That must have been Year 6, ten, eleven year olds, I was teaching that year.

But these days I seem to be using them less and less. And the Abacus textbooks, with lots of sums and things in,

I've hardly touched them at all this year.

What is happening?

Partly it's that I'm more and more wanting the kids to be creative in their maths work, and neither the worksheets, nor the textbook seem to give enough space for this. With creative work, there's usually a stimulus at the beginning of the lesson (after we've done a bit of number circle or estimation or some starter or other) and then there are constraints (often the manipulatives we use are part of this) and a requirement that I give by speaking to the class, maybe an example. Then off you go...

I'm not against either worksheets or textbooks. It's just the way I've been moving. You can see why perhaps in my earlier posts. (You can see some of our work on the Year 4 blog.) And, besides, as well as my own ideas I've been getting so many from the great people in the Math-Twitter-Blog-o-sphere #mtbos that there's really not enough time to do half of the things I want to do.

So I was interested to read a post by Andrew Gael on different kinds of worksheets that approach the same task. I immediately wanted to do a worksheet-free lesson based on the same premise. But I also wanted to see what the worksheet would do for us. I chose the one I liked best, and passed it out without too much explanation to my Year 4s (8 and 9 year olds). I had to translate a little. I don't call it graph paper; I call it squared paper. But most of them could see the idea, though I think some them were a bit fazed by getting a worksheet with written instructions out of the blue like that. A few asked for a bit of supplementary explanation.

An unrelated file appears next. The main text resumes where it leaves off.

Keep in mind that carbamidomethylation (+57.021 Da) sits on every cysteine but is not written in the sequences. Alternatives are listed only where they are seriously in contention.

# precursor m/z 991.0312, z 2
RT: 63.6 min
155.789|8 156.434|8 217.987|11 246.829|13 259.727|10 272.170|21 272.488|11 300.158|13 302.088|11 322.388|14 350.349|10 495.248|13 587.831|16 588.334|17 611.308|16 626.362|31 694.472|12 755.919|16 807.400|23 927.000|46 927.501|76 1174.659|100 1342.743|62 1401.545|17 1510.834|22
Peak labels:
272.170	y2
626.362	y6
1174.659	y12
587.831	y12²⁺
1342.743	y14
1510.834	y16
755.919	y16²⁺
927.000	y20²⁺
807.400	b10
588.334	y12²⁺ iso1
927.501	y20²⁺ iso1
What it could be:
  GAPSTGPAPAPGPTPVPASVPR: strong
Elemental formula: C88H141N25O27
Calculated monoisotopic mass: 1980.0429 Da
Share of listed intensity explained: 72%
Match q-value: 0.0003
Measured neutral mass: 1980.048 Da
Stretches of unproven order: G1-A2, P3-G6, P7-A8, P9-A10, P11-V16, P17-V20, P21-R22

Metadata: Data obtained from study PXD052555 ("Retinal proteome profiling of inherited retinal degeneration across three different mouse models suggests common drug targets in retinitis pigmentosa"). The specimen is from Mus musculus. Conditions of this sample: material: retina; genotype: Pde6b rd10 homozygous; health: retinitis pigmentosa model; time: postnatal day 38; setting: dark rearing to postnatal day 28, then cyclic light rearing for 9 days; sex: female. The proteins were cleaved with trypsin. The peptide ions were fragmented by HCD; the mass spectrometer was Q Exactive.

Quite a few found it straightforward, like this:

For one it was just so too easy, he went all one-dimensional:

Some got the side lengths wrong:

And one got a bit confused:

Aside from anything else, you can see it's a worthwhile activity just to draw a grid of a certain size (just as it's a worthwhile activity for young kids to create their own number line) and about half the class need a bit more practice at this. I think about a third of the class could do with repeating this activity and getting it right. So it's been informative. All of them could do with annotating their grid with a bit of explanation. Checking wouldn't be a bad thing either! Tomorrow.

What did we do next? More of an open-middle kind of thing. They cut rectangles form squared paper. Wrote how many squares on one side and their name on the other. Then they cut bites out.

We looked at them a bit together, and worked out the area of the original rectangles of some of them. We'll return to them, and the worksheet, tomorrow.

POSTSCRIPT

The next day I gave everyone their work back to check, and change if need be. I also gave one of these orange sheets (with the orange taken out to make space for writing) to everyone.

We'd been talking about 16 X 5 type questions - and will talk more. |

Thank you, all you brilliant commenters! I've certainly got one or two things a lot clearer in my head about worksheets good and bad, and more besides.